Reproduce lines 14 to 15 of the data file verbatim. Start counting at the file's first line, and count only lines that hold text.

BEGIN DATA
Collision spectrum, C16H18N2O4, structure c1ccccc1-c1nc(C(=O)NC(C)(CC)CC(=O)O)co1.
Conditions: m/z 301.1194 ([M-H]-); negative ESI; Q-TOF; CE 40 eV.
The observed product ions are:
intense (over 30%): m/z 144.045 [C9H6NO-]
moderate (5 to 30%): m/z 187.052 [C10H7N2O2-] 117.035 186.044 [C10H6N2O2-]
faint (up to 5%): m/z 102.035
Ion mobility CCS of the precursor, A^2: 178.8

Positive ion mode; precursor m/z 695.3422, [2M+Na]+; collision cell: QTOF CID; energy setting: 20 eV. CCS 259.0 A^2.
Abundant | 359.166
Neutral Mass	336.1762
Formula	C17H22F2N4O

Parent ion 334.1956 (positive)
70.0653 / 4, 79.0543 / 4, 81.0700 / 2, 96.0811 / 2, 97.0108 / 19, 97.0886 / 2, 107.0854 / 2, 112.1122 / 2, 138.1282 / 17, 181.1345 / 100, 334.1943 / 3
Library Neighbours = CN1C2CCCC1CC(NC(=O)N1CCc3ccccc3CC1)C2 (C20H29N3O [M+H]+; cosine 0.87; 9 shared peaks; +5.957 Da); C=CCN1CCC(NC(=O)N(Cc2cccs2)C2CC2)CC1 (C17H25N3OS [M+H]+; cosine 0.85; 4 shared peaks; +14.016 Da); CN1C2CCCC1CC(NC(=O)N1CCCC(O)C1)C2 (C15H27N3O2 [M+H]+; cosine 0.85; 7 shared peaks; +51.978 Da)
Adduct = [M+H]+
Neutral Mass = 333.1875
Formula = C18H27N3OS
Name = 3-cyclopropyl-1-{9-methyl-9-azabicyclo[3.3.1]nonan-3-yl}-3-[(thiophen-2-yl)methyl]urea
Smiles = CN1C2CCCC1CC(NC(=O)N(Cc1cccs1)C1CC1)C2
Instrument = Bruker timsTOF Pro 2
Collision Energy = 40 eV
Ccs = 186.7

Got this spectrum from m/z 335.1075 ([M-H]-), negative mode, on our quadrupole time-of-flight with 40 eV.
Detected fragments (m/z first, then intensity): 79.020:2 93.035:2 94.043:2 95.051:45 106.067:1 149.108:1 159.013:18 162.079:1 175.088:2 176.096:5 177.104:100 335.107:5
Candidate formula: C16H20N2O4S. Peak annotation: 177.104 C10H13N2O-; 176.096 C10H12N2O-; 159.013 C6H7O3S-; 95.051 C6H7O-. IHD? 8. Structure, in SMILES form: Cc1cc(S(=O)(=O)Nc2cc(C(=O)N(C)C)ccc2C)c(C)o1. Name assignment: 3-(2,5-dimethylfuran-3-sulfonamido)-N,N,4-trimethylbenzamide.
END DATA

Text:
Library Neighbours = CN1C2CCCC1CC(NC(=O)N1CCc3ccccc3CC1)C2 (C20H29N3O [M+H]+; cosine 0.87; 9 shared peaks; +5.957 Da); C=CCN1CCC(NC(=O)N(Cc2cccs2)C2CC2)CC1 (C17H25N3OS [M+H]+; cosine 0.85; 4 shared peaks; +14.016 Da); CN1C2CCCC1CC(NC(=O)N1CCCC(O)C1)C2 (C15H27N3O2 [M+H]+; cosine 0.85; 7 shared peaks; +51.978 Da)
Adduct = [M+H]+